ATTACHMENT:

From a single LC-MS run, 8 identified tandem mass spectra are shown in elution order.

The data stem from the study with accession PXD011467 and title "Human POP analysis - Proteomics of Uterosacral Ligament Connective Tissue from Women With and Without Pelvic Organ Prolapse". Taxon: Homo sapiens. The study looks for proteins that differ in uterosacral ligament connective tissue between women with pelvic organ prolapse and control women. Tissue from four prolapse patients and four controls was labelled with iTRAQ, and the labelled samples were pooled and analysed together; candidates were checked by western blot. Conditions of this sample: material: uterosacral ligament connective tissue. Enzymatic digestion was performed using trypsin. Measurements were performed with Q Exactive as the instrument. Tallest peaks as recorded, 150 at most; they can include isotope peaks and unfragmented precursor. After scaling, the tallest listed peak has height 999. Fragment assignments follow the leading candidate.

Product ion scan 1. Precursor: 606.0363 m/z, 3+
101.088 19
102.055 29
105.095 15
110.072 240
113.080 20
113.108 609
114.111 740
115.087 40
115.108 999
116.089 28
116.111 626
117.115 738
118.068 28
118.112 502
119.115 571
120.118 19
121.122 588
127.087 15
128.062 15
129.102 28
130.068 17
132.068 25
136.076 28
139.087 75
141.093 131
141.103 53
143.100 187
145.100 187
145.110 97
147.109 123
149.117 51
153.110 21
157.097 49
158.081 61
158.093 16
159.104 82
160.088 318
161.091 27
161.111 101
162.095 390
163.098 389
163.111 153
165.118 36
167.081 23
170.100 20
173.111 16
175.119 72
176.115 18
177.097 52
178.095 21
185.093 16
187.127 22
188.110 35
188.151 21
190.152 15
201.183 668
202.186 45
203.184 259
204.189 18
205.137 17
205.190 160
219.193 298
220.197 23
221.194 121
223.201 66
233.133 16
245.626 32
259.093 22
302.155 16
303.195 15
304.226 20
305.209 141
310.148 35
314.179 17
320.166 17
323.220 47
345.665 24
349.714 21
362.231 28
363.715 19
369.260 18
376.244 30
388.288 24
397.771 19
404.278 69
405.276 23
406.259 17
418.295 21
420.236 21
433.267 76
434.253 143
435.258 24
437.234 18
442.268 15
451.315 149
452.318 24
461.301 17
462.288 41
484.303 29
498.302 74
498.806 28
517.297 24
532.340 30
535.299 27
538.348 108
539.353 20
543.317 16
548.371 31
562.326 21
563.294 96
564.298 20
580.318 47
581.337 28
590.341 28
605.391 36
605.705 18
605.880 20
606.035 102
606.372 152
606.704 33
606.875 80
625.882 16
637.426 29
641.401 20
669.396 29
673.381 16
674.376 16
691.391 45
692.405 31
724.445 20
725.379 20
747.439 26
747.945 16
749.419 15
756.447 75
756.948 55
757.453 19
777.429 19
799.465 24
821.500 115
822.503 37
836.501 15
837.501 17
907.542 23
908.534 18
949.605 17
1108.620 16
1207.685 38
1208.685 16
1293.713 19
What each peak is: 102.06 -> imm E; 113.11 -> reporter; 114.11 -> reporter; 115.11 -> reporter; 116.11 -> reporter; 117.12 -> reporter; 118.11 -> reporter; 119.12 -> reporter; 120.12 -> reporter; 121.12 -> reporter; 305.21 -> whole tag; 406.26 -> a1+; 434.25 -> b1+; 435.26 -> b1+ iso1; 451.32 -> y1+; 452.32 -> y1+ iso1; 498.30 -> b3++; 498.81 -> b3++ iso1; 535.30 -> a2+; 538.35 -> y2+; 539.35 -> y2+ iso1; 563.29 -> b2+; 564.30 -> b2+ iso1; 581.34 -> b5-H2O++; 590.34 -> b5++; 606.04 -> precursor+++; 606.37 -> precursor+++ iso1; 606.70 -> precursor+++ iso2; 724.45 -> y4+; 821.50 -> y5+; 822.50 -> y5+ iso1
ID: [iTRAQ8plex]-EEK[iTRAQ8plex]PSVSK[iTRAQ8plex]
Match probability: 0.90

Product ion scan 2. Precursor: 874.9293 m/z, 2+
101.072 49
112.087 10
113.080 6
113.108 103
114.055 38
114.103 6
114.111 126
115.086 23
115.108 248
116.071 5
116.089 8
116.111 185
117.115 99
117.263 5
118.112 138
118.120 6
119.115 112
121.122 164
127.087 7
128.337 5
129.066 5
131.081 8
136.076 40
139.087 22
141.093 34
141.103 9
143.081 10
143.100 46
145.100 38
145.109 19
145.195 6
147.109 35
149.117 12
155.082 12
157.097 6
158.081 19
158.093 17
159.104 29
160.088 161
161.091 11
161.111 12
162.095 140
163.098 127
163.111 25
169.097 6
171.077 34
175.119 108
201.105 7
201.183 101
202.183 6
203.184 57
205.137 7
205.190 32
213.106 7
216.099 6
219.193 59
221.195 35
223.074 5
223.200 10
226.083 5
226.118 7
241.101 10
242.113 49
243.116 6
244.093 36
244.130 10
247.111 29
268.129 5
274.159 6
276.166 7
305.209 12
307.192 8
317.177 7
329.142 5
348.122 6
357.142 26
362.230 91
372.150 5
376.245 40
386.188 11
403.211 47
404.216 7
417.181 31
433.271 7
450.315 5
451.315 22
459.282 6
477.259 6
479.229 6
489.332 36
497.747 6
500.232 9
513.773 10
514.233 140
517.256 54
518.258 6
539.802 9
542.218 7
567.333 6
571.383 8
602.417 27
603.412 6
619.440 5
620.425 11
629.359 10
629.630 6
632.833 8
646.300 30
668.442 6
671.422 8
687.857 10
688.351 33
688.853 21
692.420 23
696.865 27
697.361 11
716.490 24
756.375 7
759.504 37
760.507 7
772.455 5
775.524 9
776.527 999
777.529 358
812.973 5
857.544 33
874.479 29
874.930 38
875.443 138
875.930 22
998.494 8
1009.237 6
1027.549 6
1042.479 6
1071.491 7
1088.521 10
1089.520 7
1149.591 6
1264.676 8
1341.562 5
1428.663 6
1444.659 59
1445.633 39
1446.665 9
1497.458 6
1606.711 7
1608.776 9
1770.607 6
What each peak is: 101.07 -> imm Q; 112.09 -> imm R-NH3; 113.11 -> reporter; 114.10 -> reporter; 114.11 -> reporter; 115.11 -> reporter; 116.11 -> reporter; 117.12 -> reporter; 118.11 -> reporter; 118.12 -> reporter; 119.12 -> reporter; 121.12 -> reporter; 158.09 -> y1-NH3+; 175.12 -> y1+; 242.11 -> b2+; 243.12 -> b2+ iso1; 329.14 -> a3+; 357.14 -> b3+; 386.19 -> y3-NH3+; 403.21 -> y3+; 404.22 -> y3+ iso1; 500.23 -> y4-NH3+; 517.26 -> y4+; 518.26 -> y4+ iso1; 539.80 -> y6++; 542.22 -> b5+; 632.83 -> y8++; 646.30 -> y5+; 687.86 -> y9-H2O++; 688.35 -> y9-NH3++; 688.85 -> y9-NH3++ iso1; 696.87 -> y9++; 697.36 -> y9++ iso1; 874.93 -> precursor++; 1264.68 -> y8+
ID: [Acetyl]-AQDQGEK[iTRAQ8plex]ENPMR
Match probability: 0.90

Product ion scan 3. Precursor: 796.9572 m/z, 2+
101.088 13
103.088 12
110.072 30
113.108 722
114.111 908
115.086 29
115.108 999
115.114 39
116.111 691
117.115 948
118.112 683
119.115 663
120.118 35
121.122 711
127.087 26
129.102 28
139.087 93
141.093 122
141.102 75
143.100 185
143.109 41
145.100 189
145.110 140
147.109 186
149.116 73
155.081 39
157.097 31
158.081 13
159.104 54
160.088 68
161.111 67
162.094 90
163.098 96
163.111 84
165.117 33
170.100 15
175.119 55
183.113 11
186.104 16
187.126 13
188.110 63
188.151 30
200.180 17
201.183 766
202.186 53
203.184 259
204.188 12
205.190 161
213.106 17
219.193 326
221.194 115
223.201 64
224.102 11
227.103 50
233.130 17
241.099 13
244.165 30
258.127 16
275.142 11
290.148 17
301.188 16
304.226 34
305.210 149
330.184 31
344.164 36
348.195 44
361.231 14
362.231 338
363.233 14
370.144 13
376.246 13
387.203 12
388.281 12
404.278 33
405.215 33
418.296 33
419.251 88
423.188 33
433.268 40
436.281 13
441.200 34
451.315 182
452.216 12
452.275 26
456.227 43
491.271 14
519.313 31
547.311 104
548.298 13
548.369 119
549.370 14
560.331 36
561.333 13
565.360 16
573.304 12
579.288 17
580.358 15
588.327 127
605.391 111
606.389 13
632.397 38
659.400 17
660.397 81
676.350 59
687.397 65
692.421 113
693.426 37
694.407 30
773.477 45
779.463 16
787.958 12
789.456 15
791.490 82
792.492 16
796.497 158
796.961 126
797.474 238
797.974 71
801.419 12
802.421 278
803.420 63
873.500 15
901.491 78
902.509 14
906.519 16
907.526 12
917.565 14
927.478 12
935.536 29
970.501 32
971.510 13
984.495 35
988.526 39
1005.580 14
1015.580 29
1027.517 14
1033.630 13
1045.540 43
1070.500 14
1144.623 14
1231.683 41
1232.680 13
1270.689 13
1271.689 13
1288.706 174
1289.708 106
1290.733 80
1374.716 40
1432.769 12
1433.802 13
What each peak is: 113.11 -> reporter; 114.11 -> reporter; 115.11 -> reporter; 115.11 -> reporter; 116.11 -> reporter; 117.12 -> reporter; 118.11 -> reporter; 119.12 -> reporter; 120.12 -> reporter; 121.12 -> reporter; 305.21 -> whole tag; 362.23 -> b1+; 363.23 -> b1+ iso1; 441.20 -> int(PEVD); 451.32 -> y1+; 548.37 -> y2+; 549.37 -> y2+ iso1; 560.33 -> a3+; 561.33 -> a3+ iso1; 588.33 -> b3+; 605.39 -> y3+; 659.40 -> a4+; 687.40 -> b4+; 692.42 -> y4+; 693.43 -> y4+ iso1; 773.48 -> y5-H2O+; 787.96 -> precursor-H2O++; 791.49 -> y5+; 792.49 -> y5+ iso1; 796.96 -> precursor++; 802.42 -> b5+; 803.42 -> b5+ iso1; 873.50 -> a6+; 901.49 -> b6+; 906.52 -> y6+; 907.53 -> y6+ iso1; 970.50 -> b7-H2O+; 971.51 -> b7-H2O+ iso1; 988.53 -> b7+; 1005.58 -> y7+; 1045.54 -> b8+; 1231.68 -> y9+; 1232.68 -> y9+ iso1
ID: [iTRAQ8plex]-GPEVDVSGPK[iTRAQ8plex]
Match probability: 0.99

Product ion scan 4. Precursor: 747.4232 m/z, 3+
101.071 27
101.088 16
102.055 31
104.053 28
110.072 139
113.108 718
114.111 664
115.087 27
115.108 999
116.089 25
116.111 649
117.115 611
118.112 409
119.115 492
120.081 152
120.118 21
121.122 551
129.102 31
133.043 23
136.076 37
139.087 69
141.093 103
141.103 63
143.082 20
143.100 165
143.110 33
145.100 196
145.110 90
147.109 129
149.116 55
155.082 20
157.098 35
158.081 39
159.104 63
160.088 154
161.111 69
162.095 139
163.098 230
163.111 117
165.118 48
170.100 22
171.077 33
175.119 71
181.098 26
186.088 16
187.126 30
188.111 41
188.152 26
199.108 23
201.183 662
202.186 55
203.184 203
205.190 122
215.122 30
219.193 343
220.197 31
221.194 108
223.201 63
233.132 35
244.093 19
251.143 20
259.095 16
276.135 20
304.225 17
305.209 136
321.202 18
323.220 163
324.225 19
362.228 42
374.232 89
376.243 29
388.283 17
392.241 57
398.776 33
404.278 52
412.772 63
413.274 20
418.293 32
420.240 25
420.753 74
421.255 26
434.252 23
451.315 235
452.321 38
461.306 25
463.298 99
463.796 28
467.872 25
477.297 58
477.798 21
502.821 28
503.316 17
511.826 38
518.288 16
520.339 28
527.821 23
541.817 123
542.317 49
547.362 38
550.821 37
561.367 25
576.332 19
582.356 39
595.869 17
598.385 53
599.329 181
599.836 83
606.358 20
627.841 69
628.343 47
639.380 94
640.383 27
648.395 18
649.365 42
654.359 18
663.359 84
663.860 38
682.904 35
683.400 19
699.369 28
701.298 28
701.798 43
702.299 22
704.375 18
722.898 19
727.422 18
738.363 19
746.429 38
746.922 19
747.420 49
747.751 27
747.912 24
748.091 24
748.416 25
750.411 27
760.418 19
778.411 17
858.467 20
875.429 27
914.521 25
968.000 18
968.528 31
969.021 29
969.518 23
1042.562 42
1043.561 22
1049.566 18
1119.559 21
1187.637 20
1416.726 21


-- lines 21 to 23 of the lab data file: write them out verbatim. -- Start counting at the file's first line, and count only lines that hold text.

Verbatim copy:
127.087 15
128.062 15
129.102 28